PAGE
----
It is true that some clinical justifications for the change were set out at the time, but the overriding justification was clearly financial. Indeed, as a former chief executive of the primary care trust, Steve Phoenix, wrote to the West Sussex Gazette on 30 August 2006:
“The financial issues for West Sussex are very serious. Although the NHS will get more money, we are already in debt and there are major challenges in the way we receive funding.”
“if we do nothing, we will have a shortfall of £94 million by 2008/09. This an impossible scenario. Our plans will involve significant changes to major hospital services. We must invest our funding in direct patient care rather than expensive hospital buildings.”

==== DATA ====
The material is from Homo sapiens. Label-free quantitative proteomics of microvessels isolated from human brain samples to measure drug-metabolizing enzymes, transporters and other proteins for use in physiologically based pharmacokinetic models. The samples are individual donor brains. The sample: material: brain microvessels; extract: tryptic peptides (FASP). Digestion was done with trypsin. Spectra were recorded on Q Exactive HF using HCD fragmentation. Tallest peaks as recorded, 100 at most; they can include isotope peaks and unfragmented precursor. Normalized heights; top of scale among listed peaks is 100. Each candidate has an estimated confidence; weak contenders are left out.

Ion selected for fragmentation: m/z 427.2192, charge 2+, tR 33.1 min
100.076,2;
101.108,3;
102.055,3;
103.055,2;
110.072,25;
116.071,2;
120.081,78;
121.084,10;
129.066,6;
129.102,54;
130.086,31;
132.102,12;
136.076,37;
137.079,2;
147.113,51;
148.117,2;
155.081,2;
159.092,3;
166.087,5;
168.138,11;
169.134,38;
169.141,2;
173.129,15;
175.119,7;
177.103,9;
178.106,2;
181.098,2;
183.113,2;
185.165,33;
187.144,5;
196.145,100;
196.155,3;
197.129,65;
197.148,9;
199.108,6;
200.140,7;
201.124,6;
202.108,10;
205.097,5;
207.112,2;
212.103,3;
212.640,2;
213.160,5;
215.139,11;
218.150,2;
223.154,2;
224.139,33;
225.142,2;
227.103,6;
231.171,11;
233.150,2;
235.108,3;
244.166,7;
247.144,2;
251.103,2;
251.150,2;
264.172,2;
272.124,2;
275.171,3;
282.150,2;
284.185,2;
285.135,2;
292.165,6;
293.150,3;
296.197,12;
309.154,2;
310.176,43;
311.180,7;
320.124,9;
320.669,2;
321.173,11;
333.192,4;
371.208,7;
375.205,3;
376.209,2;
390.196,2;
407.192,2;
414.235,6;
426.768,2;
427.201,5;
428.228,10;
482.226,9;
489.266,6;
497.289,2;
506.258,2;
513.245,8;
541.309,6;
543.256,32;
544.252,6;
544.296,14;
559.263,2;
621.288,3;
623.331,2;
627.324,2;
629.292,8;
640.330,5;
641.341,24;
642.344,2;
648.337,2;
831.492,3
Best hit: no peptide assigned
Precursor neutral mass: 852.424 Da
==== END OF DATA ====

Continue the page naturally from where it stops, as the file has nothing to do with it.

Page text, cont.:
He could not have been more plain that the principal driver of the changes was the lack of funding available to the primary care trust that he perceived. That position was reinforced by the strategic health authority. As the chief executive of the strategic health authority wrote to me and other hon. Members on 31 July 2006 on the issue of finance:
“It is much better, and more responsible, to plan for a clinically and financially sustainable healthcare system, as we are doing.”
The new Secretary of State, whom I welcome to his position, too, said in the debate on access to NHS services yesterday:
“These reconfigurations are being driven by local decisions in local NHS trusts, and they are driven by clinical need, not by any financial constraints.”—[Official Report, 3 July 2007; Vol. 462, c. 853.]
However, he cannot have been aware of the primary care trust’s original justification for the changes that are taking place.